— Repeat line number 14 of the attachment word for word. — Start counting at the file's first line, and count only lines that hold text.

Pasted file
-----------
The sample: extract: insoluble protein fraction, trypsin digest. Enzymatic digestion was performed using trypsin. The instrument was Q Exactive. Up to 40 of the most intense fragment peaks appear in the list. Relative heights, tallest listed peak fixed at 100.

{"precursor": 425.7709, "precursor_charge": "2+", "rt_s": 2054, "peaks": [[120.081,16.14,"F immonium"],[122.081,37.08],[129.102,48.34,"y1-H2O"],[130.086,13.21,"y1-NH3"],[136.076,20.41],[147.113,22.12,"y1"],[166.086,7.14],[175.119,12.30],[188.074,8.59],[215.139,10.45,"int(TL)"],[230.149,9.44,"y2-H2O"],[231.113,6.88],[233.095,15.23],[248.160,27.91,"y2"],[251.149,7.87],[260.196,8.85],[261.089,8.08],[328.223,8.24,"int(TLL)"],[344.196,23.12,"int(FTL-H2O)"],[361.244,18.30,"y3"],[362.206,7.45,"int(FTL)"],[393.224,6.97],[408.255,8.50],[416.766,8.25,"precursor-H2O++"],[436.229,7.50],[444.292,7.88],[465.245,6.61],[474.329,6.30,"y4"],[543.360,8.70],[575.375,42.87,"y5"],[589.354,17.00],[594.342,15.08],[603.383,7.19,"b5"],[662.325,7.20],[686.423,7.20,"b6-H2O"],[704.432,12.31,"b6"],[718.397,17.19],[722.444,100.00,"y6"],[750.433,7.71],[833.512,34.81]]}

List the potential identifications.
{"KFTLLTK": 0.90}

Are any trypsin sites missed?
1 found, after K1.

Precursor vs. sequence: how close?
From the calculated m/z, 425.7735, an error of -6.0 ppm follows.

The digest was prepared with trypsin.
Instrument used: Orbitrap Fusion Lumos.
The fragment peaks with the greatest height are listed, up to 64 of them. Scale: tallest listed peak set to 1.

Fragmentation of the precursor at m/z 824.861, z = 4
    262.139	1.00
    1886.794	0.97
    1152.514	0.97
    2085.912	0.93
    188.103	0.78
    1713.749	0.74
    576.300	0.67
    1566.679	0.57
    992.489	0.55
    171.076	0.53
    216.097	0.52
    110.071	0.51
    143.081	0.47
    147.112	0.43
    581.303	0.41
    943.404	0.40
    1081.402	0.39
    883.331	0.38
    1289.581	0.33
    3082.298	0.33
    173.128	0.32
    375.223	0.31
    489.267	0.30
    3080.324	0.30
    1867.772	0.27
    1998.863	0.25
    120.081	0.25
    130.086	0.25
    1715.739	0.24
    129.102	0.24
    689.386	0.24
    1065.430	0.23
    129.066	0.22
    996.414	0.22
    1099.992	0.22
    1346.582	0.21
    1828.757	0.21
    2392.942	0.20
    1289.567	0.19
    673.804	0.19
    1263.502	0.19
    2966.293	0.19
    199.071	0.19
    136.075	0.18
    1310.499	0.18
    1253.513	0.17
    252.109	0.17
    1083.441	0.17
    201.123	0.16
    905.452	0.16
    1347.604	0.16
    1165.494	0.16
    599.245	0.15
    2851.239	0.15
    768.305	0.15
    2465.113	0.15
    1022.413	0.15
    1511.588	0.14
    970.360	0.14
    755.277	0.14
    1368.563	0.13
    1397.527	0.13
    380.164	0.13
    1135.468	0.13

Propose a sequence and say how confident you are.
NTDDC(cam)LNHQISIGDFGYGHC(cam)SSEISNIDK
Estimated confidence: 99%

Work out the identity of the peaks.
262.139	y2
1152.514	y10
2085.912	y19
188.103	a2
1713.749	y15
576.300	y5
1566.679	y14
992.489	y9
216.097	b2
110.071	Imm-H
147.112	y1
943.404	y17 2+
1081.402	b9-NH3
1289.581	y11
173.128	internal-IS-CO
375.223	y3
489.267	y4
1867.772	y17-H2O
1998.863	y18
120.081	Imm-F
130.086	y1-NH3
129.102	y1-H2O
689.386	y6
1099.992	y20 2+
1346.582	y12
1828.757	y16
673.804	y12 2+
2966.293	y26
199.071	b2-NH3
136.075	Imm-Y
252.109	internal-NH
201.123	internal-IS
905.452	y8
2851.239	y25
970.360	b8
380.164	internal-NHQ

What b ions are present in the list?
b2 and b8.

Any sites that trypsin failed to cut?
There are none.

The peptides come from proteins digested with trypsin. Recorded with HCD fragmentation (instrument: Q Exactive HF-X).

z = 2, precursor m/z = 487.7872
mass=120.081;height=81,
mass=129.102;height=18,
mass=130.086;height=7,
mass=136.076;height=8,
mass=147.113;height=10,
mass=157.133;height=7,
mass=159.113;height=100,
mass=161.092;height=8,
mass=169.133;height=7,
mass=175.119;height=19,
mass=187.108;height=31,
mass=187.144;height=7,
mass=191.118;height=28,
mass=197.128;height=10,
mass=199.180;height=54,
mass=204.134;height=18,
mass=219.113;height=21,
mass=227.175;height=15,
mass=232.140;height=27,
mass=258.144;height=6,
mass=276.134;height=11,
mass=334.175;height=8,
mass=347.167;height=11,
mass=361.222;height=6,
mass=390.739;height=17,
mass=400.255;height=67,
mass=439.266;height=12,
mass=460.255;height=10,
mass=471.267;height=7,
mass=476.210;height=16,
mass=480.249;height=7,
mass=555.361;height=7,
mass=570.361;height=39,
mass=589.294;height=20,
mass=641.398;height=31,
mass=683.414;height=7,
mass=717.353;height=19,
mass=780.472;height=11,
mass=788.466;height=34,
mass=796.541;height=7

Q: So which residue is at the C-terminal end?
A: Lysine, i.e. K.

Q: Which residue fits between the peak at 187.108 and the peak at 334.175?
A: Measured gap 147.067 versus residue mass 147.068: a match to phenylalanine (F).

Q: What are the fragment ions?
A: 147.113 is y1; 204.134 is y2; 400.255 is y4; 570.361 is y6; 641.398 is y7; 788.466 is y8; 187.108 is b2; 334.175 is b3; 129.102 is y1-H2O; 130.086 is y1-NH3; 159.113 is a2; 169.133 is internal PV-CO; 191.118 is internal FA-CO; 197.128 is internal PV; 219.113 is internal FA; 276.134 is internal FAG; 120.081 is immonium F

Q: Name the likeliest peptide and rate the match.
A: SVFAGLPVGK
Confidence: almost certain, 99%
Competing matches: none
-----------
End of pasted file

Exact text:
    1886.794	0.97